What happens when your favourite app suddenly disappears from your Smart TV? We’ve heard from people who’ve bought Smart TVs, only for their apps to go AWOL after a software update.
There’s a dependability about the good old television.
You can be pretty much certain that a James Bond movie will be shown every Christmas, that Simon Cowell will find some new and lucrative spin on a talent show, and that ITV will cut to commercial at the worst moment during a football match.
But now that TVs have merged with the internet, things are a little different.
The benefits of getting smart
Smart TVs can connect to the internet via wi-fi or a cable, giving you access to a range of apps, such as BBC iPlayer, 4oD, Facebook and more.
Plugging into the internet allows TV makers to do some nifty things. Not only can they launch fancy new apps like the ones mentioned above, they can beam new content over the digital airwaves, and can even allow you to control your TV with a mobile phone app.
All sounds great, huh? Well yes, it is, but there is a downside.
When Smart TV updates go bad
Earlier in the summer, we were contacted by Which? member Dave Arthur who had lost access to BBC iPlayer on his Panasonic TX-L37E30B Smart TV for around six weeks. We contacted Panasonic and helped Mr Arthur sort out the problem. But after featuring the case in Which? magazine, we heard from other members who’d also had problems.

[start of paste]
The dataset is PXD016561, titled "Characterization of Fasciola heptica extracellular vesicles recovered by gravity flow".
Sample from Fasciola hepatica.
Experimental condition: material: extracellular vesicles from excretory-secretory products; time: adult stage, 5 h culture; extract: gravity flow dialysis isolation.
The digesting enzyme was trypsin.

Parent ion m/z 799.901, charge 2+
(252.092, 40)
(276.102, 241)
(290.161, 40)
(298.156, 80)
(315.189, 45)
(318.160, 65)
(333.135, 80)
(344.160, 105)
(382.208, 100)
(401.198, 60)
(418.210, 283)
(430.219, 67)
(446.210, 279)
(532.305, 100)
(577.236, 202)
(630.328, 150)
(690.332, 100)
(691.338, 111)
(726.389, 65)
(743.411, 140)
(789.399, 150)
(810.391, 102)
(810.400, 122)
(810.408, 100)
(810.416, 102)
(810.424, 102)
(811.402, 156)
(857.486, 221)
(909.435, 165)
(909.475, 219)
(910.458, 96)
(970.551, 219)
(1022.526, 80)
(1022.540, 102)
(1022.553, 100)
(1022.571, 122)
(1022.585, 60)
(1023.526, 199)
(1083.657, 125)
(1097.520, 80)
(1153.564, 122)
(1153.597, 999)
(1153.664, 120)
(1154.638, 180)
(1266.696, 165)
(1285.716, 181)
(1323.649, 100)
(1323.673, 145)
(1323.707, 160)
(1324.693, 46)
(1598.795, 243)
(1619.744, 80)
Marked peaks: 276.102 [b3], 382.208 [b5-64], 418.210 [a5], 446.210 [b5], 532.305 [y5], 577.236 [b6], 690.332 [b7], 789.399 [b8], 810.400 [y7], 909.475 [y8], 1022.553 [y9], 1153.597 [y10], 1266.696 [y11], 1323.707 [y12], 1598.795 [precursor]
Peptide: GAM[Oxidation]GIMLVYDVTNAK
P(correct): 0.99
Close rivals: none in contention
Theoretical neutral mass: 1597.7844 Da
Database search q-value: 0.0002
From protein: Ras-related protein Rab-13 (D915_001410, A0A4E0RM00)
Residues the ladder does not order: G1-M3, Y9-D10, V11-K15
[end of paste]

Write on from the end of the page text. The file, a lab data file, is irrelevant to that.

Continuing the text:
After further investigation, Panasonic found that an update to iPlayer by the BBC had affected some Panasonic Smart TVs and smart Blu-ray players in June this year.
Panasonic and the BBC worked quickly to remedy the situation, but some Panasonic TV owners have recently told us that they’re still having troubles. Anyone still affected should contact Panasonic’s UK support centre for assistance.
Not so Smart TV
What the above case illustrates is that uniting the TV with the internet has brought great benefits, but has also exposed drawbacks. Internet-based services just aren’t as dependable as regulated TV channels.
We recently found that 38% of Smart TV owners regularly use Google Maps on their TVs – and yet most Smart TV makers have stopped offering it as an app. Google Maps’ disappearance could well be down to a change in strategy by Google, rather than the TV makers themselves. However, this further illustrates that smart TV apps aren’t quite as dependable as TV channels, since TV makers are somewhat reliant on the whims of their third-party app developers.
Smart TVs put great services at your fingertips, but you’d expect more to be done to ensure that owners don’t miss the unmissable. After all, there’d be an outcry if BBC1 suddenly disappeared from someone’s TV for six weeks…
If you’re a Smart TV owner, have you been affected by favourite apps going AWOL or other similar issues?